Chapter1_Notes_v0

Electric charge can neither be created nor destroyed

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Unformatted text preview: negative charges, the total is q = np e − nn e = (np − nn )e (C) (8) 2. Principle of linear superposition: the total vector electric field at a point in space due to a system of point charges is equal to the vector sum of the electric fields at that point due to the individual charges. • As noted, eq. 7 is valid for free space; what happens if an electron is introduced inside electrically neutral material? • This situation is illustrated in Fig. 5. • Each atom has an electrically positive nucleus and an electron “cloud” surrounding it. Notes based on Fundamentals of Applied Electromagnetics (Ulaby et al) for ECE331, PSU. + + - -+ -+ + -+ -+ -+ -+ -+ -+ - - +- - + + ++- +- + -+ -+ +- + - -+ -+ -+ + - + - - -+ + - -+ -+ - -+ -+ + + q + - - + +- - + +- - -+ +- +- +- + - +- +- - -+ +- +- - +- + + +- 11 +- - - +- + + - +- + -+ Electromagnetics I: Introduction: Waves and Phasors + + Figure 1-6 Figure 5: Polarization of atoms in a dielectric material. • Each atom is electrically neutral. • After introducing positive charge ⇒ different forces cause the atoms to become distorted. • Now we can talk about one end (pole) of atom becoming more positive while the other becomes more negative ⇒ this effect is called polarization and the atom is now a electric dipole . Notes based on Fundamentals of Applied Electromagnetics (Ulaby et al) for ECE331, PSU. Electromagnetics I: Introduction: Waves and Phasors 12 Observe that: • The amount of polarization depends on the distance between the atom and the point charge, • The orientation of the dipole is such that the dipole axis is directed toward the point charge, as illustrated in fig. 5. • The electric dipoles tend to counteract the electric field from the point charge • The electric field inside the material is different than in free space Notes based on Fundamentals of Applied Electromagnetics (Ulaby et al) for ECE331, PSU. Electromagnetics I: Introduction: Waves and Phasors 13 The form of eq. 7 describing electric field is still valid, but we need to change the electrical permittivity so that ˆ E=R r q (V/m) where 4π R2 = r0 (F/m) (9) is dimensionless quantity called relative permittivity or dielectric constant of the material. What are some typical values? See Appendix B. Later on we will use additional quantity electric flux density D = E (C/m2 ). Electric field E and electric flux density D constitute one of the two fundamental pairs of quantities in electromagnetics. Notes based on Fundamentals of Applied Electromagnetics (Ulaby et al) for ECE331, PSU. Electromagnetics I: Introduction: Waves and Phasors 14 • Magnetic fields • Experimental observation of magnetism goes way back in history (Greeks 800 B.C.). • Observation of the magnetic force direction led to realization that magnetic field lines enter magnets at two points: north and south poles, independent of magnet’s shape. • Magnetic field lines for a bar magnet are given in fig. 6. In addition:...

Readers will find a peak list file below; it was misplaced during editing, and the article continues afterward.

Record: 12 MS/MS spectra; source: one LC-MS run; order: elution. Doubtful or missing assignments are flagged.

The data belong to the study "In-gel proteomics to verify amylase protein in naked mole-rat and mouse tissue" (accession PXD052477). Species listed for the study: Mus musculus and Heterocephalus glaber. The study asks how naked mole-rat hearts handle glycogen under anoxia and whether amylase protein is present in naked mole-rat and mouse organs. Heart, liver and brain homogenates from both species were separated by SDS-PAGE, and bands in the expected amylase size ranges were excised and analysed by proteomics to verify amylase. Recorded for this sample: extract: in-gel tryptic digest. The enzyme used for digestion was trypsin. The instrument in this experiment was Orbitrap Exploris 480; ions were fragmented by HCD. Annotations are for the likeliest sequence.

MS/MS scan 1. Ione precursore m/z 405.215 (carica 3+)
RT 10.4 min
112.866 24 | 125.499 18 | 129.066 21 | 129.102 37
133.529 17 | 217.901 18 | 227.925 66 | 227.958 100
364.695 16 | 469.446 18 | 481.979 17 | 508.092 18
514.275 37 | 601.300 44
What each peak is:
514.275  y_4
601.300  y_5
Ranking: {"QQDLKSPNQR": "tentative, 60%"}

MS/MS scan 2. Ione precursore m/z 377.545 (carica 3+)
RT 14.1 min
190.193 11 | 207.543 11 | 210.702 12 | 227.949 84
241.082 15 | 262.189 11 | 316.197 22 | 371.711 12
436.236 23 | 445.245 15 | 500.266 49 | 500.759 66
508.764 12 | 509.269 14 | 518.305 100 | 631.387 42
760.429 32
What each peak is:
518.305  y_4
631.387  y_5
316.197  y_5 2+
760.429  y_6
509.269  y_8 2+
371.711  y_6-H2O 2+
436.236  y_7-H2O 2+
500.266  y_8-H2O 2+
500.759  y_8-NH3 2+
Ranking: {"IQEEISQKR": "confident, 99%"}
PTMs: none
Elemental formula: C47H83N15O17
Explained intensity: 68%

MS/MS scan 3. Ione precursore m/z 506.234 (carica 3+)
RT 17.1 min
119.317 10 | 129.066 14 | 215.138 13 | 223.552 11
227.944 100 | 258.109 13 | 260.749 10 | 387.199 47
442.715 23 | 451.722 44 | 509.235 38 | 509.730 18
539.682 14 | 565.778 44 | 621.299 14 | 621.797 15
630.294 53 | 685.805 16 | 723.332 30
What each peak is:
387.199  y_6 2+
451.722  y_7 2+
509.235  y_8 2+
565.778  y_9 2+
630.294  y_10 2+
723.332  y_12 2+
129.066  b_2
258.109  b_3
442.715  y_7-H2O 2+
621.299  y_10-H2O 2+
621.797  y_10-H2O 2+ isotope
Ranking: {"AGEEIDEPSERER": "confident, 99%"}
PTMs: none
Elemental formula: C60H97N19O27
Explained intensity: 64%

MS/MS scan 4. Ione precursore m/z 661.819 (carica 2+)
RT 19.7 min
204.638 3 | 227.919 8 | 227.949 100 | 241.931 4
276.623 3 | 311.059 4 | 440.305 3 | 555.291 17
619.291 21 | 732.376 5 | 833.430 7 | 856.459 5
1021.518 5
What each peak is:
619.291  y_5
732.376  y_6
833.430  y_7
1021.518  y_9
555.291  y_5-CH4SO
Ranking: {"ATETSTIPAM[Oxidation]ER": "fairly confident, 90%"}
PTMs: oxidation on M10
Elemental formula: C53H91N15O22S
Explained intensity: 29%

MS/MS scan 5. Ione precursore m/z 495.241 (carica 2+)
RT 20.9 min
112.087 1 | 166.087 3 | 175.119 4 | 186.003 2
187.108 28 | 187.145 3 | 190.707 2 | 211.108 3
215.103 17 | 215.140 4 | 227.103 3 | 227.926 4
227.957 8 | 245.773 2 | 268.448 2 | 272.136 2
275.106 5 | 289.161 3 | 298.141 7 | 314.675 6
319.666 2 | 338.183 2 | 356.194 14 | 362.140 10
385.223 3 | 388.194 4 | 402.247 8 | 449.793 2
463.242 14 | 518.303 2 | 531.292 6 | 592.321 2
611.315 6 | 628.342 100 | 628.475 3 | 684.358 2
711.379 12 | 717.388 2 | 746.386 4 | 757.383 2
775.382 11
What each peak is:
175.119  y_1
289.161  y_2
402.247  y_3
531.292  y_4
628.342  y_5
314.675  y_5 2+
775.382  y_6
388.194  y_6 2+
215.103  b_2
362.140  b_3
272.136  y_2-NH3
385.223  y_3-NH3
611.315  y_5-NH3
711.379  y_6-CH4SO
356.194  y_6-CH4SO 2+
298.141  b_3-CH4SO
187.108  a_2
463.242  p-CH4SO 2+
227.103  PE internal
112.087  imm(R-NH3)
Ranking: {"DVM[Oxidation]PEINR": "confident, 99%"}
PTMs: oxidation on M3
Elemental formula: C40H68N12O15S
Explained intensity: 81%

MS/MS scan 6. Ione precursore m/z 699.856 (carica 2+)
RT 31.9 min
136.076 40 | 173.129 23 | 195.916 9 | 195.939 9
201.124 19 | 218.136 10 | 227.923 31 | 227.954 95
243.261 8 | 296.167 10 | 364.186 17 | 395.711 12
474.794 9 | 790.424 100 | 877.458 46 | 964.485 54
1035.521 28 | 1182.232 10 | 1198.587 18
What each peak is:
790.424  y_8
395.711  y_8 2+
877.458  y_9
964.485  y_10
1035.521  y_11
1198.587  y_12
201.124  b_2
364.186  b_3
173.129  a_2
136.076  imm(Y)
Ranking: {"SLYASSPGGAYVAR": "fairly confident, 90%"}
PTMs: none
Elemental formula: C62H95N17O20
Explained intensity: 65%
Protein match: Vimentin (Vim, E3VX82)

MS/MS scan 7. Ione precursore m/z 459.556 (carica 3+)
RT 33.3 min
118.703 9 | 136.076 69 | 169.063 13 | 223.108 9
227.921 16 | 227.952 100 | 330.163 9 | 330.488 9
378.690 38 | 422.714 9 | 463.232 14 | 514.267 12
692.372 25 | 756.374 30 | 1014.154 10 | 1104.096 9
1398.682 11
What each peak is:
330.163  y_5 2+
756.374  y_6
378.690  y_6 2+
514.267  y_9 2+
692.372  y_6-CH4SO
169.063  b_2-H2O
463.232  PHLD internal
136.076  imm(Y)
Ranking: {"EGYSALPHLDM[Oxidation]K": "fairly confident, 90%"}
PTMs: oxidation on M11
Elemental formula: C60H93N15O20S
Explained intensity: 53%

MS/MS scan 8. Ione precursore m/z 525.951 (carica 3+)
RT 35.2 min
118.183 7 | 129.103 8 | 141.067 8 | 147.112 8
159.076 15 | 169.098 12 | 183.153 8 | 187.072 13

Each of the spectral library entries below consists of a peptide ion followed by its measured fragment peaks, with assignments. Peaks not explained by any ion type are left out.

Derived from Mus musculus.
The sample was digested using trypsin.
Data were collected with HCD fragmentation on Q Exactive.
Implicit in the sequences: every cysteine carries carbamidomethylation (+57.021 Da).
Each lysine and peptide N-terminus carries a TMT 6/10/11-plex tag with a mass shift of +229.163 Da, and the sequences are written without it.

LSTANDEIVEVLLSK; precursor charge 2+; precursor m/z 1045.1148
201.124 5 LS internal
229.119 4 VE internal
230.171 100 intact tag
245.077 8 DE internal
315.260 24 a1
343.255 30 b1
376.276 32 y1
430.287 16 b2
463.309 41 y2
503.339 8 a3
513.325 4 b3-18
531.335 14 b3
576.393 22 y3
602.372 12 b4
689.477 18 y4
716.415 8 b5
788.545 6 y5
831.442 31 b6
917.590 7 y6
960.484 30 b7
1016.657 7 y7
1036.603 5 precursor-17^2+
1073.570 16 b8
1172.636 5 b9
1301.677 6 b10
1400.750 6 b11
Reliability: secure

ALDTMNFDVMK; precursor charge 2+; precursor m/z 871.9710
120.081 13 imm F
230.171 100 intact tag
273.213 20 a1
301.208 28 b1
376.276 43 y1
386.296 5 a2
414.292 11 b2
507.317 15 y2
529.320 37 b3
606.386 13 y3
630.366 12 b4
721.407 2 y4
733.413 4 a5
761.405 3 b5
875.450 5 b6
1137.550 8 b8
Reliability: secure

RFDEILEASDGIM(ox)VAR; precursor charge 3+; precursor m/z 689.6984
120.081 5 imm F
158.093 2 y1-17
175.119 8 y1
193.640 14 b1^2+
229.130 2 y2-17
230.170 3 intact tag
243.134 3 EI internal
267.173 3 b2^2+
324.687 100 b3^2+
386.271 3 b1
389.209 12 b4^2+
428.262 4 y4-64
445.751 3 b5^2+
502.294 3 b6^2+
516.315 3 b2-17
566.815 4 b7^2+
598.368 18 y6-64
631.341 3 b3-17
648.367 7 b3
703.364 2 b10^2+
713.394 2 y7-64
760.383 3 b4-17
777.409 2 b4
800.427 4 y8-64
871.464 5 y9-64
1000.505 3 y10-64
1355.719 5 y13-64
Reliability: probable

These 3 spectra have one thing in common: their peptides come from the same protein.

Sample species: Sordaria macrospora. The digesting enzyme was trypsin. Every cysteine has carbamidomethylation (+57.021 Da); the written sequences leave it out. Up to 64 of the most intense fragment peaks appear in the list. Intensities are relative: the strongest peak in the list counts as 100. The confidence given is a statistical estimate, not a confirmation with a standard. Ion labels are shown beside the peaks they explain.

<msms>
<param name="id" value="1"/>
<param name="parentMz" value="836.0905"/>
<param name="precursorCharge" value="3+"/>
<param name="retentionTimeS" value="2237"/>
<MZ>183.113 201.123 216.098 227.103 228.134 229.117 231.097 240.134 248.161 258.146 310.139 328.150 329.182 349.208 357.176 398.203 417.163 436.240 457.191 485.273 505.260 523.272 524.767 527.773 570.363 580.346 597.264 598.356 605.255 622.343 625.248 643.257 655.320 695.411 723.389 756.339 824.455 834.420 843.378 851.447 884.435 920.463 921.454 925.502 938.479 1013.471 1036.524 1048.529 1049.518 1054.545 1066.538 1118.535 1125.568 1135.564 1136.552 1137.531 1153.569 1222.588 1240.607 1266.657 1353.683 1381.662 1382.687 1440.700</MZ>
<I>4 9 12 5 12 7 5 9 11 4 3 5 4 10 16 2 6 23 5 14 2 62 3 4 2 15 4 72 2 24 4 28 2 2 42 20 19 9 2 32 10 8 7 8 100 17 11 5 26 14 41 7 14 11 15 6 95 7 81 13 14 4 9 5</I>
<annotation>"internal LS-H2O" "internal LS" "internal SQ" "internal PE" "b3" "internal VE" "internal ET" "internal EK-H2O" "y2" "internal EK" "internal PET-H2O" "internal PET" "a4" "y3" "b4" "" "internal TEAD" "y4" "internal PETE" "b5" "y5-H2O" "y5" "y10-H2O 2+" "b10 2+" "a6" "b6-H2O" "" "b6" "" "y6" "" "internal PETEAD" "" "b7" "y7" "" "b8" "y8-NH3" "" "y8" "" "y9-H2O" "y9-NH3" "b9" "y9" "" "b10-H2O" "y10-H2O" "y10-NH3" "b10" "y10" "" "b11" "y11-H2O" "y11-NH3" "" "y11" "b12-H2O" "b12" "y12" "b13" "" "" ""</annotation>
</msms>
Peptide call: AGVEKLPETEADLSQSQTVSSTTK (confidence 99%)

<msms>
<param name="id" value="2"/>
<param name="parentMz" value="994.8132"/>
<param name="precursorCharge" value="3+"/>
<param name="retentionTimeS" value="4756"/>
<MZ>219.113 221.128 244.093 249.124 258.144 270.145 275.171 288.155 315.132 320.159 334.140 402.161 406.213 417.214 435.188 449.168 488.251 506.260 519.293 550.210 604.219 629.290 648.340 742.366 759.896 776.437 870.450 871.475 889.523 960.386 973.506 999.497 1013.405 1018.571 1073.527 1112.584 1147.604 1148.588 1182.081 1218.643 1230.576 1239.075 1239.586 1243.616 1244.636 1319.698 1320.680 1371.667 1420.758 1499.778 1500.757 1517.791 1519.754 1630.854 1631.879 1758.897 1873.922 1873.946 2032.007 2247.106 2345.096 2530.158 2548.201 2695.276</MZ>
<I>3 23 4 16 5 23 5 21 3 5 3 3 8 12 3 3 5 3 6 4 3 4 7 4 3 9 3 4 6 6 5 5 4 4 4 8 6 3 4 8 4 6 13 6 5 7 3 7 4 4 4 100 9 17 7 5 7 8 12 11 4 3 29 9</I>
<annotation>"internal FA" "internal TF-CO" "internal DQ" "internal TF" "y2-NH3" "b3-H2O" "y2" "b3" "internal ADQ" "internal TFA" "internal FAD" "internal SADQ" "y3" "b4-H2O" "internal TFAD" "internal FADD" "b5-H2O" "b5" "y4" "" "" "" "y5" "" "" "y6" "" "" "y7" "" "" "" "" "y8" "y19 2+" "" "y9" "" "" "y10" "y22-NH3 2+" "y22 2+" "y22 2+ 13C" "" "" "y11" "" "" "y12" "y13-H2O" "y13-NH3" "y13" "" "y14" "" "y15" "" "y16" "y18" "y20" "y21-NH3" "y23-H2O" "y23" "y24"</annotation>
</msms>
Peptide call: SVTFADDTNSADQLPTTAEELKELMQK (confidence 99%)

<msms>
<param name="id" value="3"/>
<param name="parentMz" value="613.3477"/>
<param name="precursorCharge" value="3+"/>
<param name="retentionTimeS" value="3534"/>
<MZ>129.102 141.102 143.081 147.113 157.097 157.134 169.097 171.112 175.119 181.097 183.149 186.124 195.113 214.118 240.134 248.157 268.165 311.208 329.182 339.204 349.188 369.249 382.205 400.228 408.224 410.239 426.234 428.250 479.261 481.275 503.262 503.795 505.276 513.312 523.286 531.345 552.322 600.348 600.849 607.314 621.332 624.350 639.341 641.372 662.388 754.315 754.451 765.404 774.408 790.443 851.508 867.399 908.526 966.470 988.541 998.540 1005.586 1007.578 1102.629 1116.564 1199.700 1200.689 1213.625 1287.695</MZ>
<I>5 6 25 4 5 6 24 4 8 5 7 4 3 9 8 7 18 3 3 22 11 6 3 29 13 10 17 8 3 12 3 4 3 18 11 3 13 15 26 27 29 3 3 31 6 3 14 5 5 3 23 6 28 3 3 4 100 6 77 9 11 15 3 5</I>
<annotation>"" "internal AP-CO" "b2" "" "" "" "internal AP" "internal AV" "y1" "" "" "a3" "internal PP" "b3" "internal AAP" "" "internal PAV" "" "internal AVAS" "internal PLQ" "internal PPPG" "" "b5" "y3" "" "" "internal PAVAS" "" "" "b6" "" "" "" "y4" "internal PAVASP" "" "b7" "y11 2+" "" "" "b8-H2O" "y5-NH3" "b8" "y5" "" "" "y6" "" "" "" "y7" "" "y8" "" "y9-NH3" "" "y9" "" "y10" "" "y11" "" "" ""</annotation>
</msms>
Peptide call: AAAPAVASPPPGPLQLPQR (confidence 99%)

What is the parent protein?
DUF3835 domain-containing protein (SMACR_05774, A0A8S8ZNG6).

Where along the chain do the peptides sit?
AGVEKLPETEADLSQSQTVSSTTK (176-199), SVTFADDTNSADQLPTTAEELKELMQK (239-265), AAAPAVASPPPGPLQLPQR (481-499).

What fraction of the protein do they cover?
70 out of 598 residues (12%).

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This note was uploaded on 09/25/2013 for the course ECE 331 taught by Professor Martinsiderious during the Fall '12 term at Portland State.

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